Larissa Warren

June 24 + 25 2023


The Waldie’s gang are excited to welcome Larissa Warren of Ratbag Studios (Tambourine Mt – Qld)  to our fair isle and we’re stoked to be hosting two mid-winter events not to be missed. More info here


Larissa’s ceramic practise is driven by her fascination with the minerals and clays underneath, the layers of the earth and how we uncover them.

She says, Echoing my local landscape and using raw volcanic clays from nearby properties here on Tamborine Mountain, Australia, I look to geological metamorphosis and histories when developing my concepts.

I like to combine organic textures, patterns and coloured clays into the surfaces of my ceramic vessels rather than use glazes. I do this by creating free formed nerikomi blocks of contrasting wild clays and stained porcelains, which I then inlay into the walls of my slip cast, wheel thrown and slab ware. These designs are structural and not just a surface matter. The transformative and technical properties of my ceramic materials drive much of my practise and extends upon my passion for exploiting porcelain’s possibilities and boundaries.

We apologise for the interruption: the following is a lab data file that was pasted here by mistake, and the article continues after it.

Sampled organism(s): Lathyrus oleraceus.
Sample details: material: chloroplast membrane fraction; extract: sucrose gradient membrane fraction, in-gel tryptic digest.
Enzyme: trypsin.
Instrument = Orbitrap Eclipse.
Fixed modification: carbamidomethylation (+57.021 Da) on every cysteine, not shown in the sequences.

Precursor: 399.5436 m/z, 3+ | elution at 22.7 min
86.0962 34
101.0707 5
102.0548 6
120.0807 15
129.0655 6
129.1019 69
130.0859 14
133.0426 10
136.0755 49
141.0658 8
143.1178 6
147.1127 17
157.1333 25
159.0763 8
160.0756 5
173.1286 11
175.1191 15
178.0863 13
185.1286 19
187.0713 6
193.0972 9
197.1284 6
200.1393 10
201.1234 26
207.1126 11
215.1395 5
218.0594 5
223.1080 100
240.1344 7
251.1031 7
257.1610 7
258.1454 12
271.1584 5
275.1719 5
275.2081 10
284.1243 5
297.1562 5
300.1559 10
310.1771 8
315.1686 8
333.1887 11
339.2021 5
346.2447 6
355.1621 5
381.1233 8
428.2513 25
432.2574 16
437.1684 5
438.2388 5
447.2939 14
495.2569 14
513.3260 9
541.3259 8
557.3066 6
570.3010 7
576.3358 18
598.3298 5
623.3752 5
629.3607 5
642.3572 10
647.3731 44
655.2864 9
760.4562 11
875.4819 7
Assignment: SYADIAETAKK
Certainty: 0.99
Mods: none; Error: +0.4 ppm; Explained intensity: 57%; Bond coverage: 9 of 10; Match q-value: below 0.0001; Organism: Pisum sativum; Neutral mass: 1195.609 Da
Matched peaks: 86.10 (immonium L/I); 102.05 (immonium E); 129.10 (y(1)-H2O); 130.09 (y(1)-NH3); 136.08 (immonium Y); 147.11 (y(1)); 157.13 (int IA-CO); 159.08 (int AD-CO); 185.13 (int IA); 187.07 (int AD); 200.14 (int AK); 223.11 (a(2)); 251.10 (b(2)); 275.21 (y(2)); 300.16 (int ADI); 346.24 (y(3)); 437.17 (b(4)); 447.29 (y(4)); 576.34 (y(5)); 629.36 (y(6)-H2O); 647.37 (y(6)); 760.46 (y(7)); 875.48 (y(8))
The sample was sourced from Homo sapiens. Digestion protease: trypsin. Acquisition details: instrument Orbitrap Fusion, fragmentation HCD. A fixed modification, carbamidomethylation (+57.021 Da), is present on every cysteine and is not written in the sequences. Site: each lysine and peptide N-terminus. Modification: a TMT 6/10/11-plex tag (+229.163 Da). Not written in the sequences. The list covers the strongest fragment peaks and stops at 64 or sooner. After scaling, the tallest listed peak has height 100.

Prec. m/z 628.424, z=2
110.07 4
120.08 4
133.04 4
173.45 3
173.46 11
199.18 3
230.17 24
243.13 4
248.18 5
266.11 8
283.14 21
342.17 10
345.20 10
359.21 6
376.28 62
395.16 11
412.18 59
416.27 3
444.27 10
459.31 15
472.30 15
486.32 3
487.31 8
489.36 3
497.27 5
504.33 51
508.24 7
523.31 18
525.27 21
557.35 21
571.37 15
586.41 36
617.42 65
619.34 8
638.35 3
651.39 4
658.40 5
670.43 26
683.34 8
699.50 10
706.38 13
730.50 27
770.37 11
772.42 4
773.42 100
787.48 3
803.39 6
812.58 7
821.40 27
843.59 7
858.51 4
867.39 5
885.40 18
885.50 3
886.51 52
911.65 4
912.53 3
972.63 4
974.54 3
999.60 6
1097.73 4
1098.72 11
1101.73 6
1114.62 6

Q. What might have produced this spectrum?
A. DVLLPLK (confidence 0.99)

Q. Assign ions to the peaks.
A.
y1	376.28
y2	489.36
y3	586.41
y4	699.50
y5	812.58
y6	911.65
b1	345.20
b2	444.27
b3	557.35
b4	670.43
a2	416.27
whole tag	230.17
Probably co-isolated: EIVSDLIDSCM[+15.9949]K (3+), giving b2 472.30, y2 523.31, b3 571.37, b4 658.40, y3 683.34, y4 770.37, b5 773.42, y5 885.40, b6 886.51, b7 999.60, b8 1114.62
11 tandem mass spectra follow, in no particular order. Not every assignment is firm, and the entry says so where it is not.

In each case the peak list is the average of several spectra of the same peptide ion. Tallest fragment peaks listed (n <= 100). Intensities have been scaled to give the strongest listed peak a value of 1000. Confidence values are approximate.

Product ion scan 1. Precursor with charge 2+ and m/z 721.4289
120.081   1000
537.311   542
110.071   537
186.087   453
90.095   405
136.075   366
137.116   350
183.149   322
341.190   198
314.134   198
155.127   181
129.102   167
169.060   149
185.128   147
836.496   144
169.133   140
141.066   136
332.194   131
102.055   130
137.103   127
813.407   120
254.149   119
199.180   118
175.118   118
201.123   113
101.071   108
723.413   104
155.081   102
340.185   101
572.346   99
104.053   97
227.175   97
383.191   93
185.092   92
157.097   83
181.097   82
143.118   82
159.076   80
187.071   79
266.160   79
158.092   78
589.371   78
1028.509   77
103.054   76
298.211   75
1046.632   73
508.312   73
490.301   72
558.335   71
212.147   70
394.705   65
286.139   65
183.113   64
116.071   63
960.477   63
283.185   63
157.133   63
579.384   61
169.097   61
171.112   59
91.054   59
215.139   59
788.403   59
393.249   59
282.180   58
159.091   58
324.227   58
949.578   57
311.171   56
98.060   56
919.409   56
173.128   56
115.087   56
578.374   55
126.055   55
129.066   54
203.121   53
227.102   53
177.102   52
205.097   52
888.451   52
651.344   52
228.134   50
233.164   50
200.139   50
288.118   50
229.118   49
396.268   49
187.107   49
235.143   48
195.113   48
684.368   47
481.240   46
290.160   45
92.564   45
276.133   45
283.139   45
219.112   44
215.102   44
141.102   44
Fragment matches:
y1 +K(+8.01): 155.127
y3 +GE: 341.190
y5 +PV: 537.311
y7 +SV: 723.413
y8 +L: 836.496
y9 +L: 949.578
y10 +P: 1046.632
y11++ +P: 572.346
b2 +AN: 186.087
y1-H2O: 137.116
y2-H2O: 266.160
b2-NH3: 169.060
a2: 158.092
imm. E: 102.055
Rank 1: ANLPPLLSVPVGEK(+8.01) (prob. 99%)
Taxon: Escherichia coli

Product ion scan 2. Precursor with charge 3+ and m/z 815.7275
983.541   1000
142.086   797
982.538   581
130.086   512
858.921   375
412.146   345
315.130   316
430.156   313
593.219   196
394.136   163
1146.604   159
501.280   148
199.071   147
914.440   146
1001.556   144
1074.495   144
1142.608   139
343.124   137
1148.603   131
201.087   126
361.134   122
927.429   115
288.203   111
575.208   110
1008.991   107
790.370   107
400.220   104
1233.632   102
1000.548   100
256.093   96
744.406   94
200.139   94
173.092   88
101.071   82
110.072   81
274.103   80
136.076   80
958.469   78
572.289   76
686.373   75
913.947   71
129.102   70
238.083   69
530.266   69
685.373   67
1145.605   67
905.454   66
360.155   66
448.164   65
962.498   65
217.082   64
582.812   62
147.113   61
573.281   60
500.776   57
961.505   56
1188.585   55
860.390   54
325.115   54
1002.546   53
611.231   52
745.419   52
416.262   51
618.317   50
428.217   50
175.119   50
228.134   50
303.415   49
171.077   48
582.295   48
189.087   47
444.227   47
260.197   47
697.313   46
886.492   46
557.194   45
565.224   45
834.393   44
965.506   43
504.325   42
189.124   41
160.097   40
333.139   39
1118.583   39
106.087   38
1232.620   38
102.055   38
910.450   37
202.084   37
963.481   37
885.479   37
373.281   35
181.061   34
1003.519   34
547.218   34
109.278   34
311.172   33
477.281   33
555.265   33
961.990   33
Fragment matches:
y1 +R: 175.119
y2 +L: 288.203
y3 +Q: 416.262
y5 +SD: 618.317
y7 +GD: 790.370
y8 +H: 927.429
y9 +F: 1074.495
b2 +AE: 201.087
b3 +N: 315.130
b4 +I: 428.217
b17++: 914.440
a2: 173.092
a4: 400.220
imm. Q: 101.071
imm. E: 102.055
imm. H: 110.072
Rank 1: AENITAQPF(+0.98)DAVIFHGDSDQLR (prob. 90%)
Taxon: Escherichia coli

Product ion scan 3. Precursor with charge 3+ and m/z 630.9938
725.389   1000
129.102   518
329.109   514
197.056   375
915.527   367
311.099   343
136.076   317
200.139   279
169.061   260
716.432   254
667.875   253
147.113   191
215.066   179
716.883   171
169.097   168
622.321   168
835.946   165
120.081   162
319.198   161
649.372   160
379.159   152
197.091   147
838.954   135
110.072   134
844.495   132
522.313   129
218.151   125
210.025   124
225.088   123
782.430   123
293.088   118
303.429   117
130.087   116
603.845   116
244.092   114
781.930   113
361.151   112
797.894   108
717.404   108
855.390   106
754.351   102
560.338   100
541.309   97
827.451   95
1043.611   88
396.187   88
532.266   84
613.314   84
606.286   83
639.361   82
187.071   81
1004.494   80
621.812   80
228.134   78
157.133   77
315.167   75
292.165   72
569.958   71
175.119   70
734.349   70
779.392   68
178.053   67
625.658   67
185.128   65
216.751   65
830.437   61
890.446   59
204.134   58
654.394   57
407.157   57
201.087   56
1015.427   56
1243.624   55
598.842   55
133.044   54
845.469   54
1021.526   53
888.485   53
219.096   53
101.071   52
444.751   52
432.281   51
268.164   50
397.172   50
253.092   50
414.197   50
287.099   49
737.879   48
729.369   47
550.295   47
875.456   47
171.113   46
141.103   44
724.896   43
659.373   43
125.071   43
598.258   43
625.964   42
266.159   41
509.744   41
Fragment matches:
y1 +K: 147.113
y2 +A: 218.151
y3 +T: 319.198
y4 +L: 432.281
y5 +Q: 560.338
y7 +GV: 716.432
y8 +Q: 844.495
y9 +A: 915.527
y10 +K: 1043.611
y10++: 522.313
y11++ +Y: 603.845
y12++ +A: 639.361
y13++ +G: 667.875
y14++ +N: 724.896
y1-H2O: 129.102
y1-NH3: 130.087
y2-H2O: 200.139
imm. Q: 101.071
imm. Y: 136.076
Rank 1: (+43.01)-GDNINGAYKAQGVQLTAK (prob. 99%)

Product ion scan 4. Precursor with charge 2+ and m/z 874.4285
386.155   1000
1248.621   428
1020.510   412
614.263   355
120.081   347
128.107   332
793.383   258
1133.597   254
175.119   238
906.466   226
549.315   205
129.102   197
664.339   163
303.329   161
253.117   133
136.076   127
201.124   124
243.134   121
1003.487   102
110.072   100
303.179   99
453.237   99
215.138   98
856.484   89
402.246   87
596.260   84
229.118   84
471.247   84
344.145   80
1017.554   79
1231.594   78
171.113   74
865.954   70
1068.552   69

Read more about Larissa and check out images of her work at or on insta @ratbagstudios



Kate Rich

March 2020 – March 2022

Kate Rich is a trade artist and feral economist, born in Australia and living in Bristol UK. She is co-founder of the Bureau of Inverse Technology (BIT), an international agency producing an array of critical information products including economic and ecologic indices, event-triggered webcam networks and animal operated emergency broadcast devices. Since 2003 she has run Feral Trade, a long-range economic experiment and underground freight network, utilising the spare carrying capacity of the art world to transport coffee, olive oil and other goods internationally. Kate is volunteer finance manager at Bristol’s artist-run Cube Microplex, system administrator for the art-server collective and a land-based member of the Sail Cargo Alliance, an assembly of traders, brokers and ship owners looking to revive the ancient art of running cargo on wind-propelled ships . Her ongoing preoccupation is to move deeper into the infrastructure of trade, administration, organisation and economy in the cultural realm.


Yasmin Smith

April 2019 in association with the Australian Ceramics Triennale

Yasmin Smith (b. 1984, Sydney and itinerant) travels widely undertaking research for her archaeological ceramics installations that explore the chemistry of glaze techniques to furnish material evidence of histories, ecologies, geology and culture. She makes her glazes from organic and inorganic material found on site with elements of the clay body sometimes also locally excavated as part of her process. Smith’s practice straddles art (ceramics) and more scientific investigations.